Another season of fieldwork is coming to a close for the Carpathian Mountains project in Romania, and with it another phase of the DNA monitoring to study wolf (Canis lupus) populations in the Făgăraș Mountains project site. This long-term monitoring project has been implemented by specialists since 2017, with data added every year since, providing an example of how scientific data and evidence can inform wildlife management.
Bringing back the wolf
The wolf is an important apex predator in this landscape, ecologically and culturally. This elusive creature features in ancient legends such as the story of the she-wolf that fed Romulus and Remus, and has a critical role in the ecology of the landscapes they are part of. Once extant across Europe, wolves were persecuted throughout much of the continent in the 19th and 20th centuries, almost to the point of extinction. As a keystone species, their absence had a dramatic effect on the ecology of those areas; deer multiplied and an imbalance was created by overgrazing of forest vegetation. Even diverted river courses are the result of wolves disappearing.
Thanks to conservation efforts there are now around 12,000 wolves in Europe, with perhaps the best-known example of wolf population recovery (and their subsequent positive impact on their ecosystem) is in the United State’s Yellowstone National Park. Despite the positive trend in Europe, Foundation Conservation Carpathia (FCC), who lead the ELP-funded Carpathian Mountains project, are pragmatic about the challenges of human-wildlife coexistence and have created a model that is centred around a model of prevention, intervention and compensation, so that potential conflicts with apex predators can be managed effectively.
Prevention: To help prevent human-wildlife conflicts to begin with, the project breeds and donates Carpathian shepherd puppies (46 to date) to protect shepherd livestock, and install electric fences to reinforce night-time security in the households or farms. The 40 electric fences are provided free of charge to local communities.
Intervention: Where direct conflicts occur, a rapid intervention team is called out to resolve issues in the communities. Since May 2019, the two intervention teams have responded to 508 requests from local communities.
Compensation: On the occasions that prevention and intervention haven’t succeeded and livestock have been killed by large carnivores, the project uses their innovative compensatory measure of voluntarily donating replacement animals. To date FCC have donated 38 sheep and nine cows in exchange for those lost to wild predators.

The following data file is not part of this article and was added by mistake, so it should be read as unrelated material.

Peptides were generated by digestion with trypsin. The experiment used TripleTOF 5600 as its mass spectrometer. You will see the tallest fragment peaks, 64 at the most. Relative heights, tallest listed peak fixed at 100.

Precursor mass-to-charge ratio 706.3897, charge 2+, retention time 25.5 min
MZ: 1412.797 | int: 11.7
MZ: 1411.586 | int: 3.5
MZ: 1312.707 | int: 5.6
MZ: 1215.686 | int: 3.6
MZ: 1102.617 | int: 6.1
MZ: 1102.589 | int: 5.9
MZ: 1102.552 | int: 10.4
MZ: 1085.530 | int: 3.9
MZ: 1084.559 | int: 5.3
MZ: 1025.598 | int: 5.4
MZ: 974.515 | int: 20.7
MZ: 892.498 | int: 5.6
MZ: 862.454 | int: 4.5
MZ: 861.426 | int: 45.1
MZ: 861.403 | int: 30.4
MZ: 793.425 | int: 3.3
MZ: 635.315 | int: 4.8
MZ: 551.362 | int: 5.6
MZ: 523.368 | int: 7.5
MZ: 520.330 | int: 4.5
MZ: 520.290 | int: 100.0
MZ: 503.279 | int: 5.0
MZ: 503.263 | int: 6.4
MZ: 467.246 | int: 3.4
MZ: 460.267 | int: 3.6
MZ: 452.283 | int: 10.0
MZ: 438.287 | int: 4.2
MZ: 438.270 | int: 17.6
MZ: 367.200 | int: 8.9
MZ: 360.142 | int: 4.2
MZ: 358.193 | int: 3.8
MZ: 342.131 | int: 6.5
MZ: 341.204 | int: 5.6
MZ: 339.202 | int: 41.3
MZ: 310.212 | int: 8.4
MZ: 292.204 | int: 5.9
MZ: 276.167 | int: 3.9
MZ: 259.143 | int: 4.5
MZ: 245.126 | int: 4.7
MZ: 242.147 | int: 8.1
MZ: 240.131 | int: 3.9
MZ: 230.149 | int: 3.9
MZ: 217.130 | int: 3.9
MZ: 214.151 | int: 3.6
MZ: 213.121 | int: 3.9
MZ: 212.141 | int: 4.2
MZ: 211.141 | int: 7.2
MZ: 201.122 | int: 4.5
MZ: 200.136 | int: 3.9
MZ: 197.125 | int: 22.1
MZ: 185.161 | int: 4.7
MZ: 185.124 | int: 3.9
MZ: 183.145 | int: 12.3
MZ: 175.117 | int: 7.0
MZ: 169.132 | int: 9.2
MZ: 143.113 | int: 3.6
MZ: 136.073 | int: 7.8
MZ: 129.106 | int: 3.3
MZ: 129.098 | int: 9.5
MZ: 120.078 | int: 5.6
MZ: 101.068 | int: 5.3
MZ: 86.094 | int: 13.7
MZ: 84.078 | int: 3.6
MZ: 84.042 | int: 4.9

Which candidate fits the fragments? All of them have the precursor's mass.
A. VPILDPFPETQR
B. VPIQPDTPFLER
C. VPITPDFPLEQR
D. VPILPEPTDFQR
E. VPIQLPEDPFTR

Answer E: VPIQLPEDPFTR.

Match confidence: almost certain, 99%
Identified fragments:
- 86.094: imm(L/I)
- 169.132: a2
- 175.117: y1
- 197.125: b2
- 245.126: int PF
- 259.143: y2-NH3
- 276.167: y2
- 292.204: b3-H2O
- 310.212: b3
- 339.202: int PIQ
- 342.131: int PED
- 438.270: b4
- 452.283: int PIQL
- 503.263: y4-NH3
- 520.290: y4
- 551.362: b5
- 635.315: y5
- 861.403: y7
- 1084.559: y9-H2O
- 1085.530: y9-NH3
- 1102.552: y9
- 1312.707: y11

Future-proofing wolf protection
Habitat fragmentation and loss, changes in land use, and urban development continue to threaten wildlife numbers, not just wolves. The prevention – intervention – compensation model contributes to better coexistence between villagers and wildlife, but a priority for the project team is that it is based on a foundation of scientific data on the size of large carnivore populations, the extent of the conflict, and potential triggers. For responsible management of large carnivores in the Carpathians, a modern and scientific scheme for monitoring their populations is necessary.
“An important aspect of our work is to determine as accurately as possible the density of large carnivore populations and the most important carnivore food source species,” says Barbara Promberger, wildlife biologist and Executive Director of FCC. “We have developed a monitoring programme based on scientific research on lynx, bear and wolf species, and have recently tested the method on deer, over an area large enough for the ecology of these species – 120,000 hectares. We make wildlife management decisions on much of this area based on the data we obtain. With public and private funding our team has been working since 2017 in the eastern Făgăraș Mountains on a wolf monitoring programme to estimate population size and density, track pack dynamics over time and assess population trends in the context of changes taking place, especially within the species’ habitat. We do not want to capture wolves to study them with collars, for example. That’s why we work non-invasively, taking DNA samples from wolf scat, urine on snow and hairs, which we analyse in Slovenia at one of the best laboratories in Europe.”
Results so far
A lack of snow in recent years has created a challenge for the project because it has been difficult to find wolf tracks, which has reduced the chances of finding scat, urine and hair for DNA analysis. The team have persevered, however, and found useful results so far.
“Of the total number of 505 samples analysed so far, 53% confirmed the genetic fingerprint of the wolf species, the rest had insufficient DNA or were contaminated with other species,” explains Ruben Iosif, Biology Coordinator of the FCC wildlife monitoring team. “This shows that the wolf is not an easy species to study. By comparison, we have a greater success in bear (65%) and deer (75%) samples. Analysing the genetic parental relationships between wolves in the project area, we grouped them into six packs ranging in size from three to seven wolves per pack, but with quite a large dynamic within families from winter to winter. Our estimated density is somewhere around 2.35 wolves/10,000 hectares, significantly higher than in northern European countries, but also twice the density found in Yellowstone Park in the USA,” continues Ruben.
The team will continue collecting samples from December 2021 – May 2022, the final wolf DNA field work season before publishing the final results of the study in early 2023.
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